31 Oct, 2008 (no time records for sent box)

(From me to M)
•    xoxo baby!  Outlet works, yahoo! :* miss you already but had a super weekend.  Jordifine but sporting a v. grouchy face. :-/
4 Nov 2008 (no time records for sent box)

•    Super high voter turn out.  no news yet- obama ahead in all polls xxoxxo
4 Nov 2008, 20:25:22

•    Obama won!
5 Nov 2008, 08:56:38

•    The queen again!  In her motorcade, this time in the middle of the hague.  This is becoming quite a bizarre coincidence…
5 Nov 2008 (no time records for sent box)

Anyway, I realize this is so blog cliché – to write things that probably interest only you.  But well, it’s sometimes fun to try to guess someone’s life story based on snippets here and there.


Thoughts on Recording a CD August 26, 2008

Filed under: August 2008,Life as a Musician — presdemoncoeur @ 5:00 pm

Recording – How strange. How artificial. Yet, how fun. Two weeks ago, I was sweating away in an un-air-conditioned but beautiful, quiet performing hall in a small town in Spain, recording 2 triple concerti by Bach. I’ve recorded before, but this was an entirely new experience. I wasn’t doing the recording myself, dealing with cheap microphones and minidiscs; I wasn’t even at school, using an excellent student sound engineer, but battling sound space with percussionists in the next room. No, this sound engineer (perhaps I should say sound artist, even?) was big time, from Berlin. He’s a friend of a (lucky) friend, so I think a special deal was worked out, but still… A sound engineer is part technician, and part therapist. “That’s fine, great job, beautiful take, you’re really swingin’ now, let’s just do one more section again…” Our perception as musicians was of the whole take, the entirety; thus the increasing frantic feelings and frequency of admissions like “I missed a note in measure 39.” The sound engineer told me for him, a recording project is more like a puzzle – he can see the whole and just has to put in missing parts, adjacent pieces. In take 3, I might have missed a note in m.39, but he got my part on take 2. He’ll use the other instruments’ lines from take 3 and mine from take 2. Amazing.

I was actually pretty relaxed throughout the recording. I really enjoyed it, and I felt the entire group was putting forth their best efforts, exhibiting immense concentration and drive those few days. Those mics didn’t bother me at all, either, which is a new recording experience for me. In fact, I felt like I could flirt with them – it was like a different kind of audience. One that you want to show off to, but don’t feel judged by. By now, I’ve also recorded enough times to know that getting nervous just makes you too tired to continue.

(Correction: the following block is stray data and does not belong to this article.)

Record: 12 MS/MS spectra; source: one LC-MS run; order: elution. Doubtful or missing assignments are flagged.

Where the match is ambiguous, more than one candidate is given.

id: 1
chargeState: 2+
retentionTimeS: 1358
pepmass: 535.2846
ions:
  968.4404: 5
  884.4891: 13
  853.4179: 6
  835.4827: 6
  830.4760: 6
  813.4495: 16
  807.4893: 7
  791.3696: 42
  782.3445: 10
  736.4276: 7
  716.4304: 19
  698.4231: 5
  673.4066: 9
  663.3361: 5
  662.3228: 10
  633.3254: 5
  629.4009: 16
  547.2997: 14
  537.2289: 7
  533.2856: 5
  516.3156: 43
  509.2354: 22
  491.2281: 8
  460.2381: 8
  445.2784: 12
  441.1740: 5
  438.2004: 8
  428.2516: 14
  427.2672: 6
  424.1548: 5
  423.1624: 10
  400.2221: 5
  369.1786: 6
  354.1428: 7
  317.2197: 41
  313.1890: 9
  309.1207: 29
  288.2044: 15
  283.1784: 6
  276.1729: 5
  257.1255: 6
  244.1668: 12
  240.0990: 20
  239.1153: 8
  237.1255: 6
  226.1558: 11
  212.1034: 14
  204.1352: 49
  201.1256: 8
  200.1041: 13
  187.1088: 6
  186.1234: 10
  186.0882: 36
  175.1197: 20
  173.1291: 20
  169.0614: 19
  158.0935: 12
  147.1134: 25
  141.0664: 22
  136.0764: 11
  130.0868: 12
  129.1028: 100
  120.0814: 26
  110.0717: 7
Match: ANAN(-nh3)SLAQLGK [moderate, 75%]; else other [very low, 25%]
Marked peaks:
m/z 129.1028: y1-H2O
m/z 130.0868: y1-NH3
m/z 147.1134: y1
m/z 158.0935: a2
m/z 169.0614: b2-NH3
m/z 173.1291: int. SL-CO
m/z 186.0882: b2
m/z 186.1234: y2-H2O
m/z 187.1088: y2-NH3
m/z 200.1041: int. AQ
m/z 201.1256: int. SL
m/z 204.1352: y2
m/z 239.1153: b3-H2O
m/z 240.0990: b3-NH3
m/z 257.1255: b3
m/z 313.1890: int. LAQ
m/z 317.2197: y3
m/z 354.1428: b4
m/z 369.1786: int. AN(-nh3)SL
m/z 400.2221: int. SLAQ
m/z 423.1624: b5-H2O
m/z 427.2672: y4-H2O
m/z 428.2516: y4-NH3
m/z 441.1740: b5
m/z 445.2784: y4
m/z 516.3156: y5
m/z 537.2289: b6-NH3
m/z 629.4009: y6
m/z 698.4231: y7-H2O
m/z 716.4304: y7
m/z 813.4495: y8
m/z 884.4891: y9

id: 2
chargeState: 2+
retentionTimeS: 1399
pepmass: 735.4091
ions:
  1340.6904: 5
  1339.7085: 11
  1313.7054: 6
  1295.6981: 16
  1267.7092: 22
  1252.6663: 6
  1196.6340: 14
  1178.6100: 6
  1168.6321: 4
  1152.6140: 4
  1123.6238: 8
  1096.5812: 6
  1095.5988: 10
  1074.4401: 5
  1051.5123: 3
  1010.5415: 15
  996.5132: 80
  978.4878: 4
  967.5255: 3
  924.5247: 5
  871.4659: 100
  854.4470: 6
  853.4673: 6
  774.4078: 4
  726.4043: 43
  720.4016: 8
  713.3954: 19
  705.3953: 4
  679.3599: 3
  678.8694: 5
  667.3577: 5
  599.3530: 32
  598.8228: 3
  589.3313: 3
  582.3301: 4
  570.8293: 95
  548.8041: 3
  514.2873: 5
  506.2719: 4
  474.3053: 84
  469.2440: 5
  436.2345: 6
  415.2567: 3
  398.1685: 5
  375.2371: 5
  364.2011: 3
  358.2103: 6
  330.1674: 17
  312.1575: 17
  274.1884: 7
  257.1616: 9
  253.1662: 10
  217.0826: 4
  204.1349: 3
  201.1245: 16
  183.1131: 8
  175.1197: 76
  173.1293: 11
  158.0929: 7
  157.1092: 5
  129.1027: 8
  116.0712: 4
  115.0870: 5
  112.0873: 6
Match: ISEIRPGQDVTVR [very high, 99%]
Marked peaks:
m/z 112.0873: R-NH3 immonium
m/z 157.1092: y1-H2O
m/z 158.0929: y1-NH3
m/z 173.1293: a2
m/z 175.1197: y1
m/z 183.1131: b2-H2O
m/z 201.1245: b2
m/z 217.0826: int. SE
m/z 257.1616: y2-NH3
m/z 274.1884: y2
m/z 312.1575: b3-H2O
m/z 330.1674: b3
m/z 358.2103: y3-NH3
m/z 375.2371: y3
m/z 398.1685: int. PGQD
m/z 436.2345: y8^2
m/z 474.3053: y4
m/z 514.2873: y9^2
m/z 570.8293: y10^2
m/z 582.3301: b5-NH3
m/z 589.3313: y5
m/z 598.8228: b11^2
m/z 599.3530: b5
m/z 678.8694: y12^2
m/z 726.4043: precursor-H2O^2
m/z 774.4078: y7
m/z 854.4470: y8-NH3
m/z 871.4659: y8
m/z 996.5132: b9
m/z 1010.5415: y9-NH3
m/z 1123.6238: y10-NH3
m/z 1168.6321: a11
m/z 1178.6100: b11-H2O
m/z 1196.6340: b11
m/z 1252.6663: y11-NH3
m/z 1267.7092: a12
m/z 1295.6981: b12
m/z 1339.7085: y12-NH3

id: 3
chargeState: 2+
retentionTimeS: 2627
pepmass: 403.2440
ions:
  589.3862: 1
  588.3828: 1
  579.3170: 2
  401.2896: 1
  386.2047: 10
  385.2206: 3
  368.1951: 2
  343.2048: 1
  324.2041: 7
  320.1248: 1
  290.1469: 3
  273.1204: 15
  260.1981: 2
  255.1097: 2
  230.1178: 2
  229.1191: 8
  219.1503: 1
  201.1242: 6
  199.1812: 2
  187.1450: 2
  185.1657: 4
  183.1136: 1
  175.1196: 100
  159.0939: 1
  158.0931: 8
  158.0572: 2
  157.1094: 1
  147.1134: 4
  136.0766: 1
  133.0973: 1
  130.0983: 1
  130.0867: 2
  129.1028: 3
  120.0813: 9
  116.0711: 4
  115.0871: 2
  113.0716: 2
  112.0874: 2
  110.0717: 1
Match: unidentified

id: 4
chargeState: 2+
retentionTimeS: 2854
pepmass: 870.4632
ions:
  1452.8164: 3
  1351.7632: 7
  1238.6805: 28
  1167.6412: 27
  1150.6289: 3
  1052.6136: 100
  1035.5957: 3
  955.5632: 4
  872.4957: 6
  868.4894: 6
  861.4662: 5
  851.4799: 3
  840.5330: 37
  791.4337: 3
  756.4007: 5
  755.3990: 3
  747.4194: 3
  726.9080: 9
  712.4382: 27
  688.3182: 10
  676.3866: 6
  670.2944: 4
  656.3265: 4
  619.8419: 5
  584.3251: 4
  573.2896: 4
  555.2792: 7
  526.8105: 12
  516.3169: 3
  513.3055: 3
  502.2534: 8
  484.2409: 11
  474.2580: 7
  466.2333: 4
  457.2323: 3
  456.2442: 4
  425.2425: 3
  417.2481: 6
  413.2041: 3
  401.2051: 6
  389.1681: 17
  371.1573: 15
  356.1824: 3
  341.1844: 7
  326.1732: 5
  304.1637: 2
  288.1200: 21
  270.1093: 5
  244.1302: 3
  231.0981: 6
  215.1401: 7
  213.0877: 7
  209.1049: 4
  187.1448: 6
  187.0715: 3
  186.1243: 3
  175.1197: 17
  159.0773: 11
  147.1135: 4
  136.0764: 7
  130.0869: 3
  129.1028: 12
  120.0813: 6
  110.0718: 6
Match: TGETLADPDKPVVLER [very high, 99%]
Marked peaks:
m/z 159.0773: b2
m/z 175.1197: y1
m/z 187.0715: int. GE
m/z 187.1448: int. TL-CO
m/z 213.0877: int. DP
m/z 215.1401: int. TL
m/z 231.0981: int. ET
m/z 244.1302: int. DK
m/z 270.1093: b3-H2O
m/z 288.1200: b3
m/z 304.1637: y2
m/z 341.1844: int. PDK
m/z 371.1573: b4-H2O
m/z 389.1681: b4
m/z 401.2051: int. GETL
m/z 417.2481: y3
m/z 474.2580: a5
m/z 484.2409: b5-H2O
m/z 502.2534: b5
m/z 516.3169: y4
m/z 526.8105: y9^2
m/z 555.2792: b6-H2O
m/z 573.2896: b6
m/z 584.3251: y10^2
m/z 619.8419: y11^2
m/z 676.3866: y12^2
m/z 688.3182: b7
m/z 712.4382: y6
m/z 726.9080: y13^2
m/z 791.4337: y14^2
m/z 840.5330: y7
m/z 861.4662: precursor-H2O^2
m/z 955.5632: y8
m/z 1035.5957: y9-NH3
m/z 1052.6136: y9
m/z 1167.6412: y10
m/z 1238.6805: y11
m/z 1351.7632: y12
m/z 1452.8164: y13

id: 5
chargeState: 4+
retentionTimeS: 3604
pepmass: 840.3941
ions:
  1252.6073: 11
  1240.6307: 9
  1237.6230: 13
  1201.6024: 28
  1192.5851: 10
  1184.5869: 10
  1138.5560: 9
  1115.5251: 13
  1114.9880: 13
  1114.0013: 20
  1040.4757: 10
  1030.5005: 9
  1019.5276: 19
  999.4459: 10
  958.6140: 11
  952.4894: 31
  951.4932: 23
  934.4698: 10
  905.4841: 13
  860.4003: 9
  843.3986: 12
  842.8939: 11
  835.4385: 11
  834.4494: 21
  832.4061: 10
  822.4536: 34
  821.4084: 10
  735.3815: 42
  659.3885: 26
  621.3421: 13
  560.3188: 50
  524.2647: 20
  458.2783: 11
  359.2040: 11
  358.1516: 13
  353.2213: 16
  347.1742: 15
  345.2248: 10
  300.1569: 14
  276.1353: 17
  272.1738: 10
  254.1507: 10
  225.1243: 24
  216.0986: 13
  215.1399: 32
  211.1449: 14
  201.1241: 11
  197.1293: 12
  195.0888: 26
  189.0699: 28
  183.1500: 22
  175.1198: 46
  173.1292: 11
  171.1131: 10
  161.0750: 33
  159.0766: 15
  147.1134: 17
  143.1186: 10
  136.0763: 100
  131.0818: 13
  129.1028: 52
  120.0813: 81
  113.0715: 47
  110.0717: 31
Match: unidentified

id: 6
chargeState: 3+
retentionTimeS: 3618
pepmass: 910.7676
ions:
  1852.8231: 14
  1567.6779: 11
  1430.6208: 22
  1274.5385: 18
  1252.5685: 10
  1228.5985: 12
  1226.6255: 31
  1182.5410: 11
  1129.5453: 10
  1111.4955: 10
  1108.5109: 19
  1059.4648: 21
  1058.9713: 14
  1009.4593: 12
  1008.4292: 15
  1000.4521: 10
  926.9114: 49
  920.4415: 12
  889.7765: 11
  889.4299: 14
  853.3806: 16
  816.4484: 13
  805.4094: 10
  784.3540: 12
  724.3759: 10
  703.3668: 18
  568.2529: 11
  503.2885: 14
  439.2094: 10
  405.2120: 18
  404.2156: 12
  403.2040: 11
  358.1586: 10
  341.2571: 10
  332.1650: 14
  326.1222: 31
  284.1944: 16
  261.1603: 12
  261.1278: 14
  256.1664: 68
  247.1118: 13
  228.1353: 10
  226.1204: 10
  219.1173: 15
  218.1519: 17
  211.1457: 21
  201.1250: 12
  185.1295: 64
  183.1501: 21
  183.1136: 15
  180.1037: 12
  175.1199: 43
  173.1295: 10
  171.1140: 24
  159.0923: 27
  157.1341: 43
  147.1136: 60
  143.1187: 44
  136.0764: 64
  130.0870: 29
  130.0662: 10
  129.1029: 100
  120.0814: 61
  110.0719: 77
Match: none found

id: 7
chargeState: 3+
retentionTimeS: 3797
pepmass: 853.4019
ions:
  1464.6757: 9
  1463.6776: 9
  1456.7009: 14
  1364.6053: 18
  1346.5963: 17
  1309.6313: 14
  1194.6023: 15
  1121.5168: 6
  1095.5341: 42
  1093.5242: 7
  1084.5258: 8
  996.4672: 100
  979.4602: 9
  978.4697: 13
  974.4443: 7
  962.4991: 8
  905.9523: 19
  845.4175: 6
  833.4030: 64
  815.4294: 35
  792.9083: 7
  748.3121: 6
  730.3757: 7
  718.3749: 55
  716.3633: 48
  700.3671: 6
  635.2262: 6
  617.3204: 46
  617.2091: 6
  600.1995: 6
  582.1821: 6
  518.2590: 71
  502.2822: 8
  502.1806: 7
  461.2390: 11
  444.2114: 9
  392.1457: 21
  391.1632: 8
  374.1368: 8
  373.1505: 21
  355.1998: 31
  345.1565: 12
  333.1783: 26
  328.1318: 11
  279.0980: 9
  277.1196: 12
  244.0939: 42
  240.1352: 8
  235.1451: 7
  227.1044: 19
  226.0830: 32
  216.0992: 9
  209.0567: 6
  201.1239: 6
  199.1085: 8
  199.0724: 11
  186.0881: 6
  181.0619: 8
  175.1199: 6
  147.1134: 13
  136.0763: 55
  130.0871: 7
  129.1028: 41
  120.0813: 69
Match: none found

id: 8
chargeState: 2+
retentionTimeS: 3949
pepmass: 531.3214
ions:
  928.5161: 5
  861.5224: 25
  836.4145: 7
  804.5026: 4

However, each project has its drawbacks. I was struck by the realization that in a recording you must know exactly what you want to say with each particular note and phrase, in order to re-create it 4 or 5 times. The tendency is to play something a little different each time in order to vary, highlight, exploit. And now it is all being recorded. A good engineer will be sensitive to that, I think. I hope. I cannot say I was entirely consistent, therefore I wonder how much room there is for spontaneity in a recording? What if your best take 3 was a spontaneous response to something someone else played, but in the mix, for the other voices he uses take 4? Will your inspired response be invalid in the final product?

Further, can a recording also capture the personalities and relationships of me and my colleagues? Can music? How much of this is visual, really? Will this recording even come close to how I felt on that recording stage, in front of those mics? And with my colleagues, barefoot and concentrated, flowing with me?

It was so hot in that room! Almost sweltering. Taking breaks in the cheery Catalonian sun were so refreshing. We had to tune all the instruments again after almost every take. Frustrating that my wooden flute swelled up towards the end of the day and almost refused to tune to itself anymore, no matter what I tried. It made me doubt myself, and I struggled with that self-doubt on the second day of recordings. Again, wondering how much the recording will capture my personality – will it display the self-doubt on the second concerto? I hope not but fear it may. Will I like the recording? Will I recognize myself? What if I end up hating how I played? What if I don’t really like my sound after all? How can one judge one’s own playing?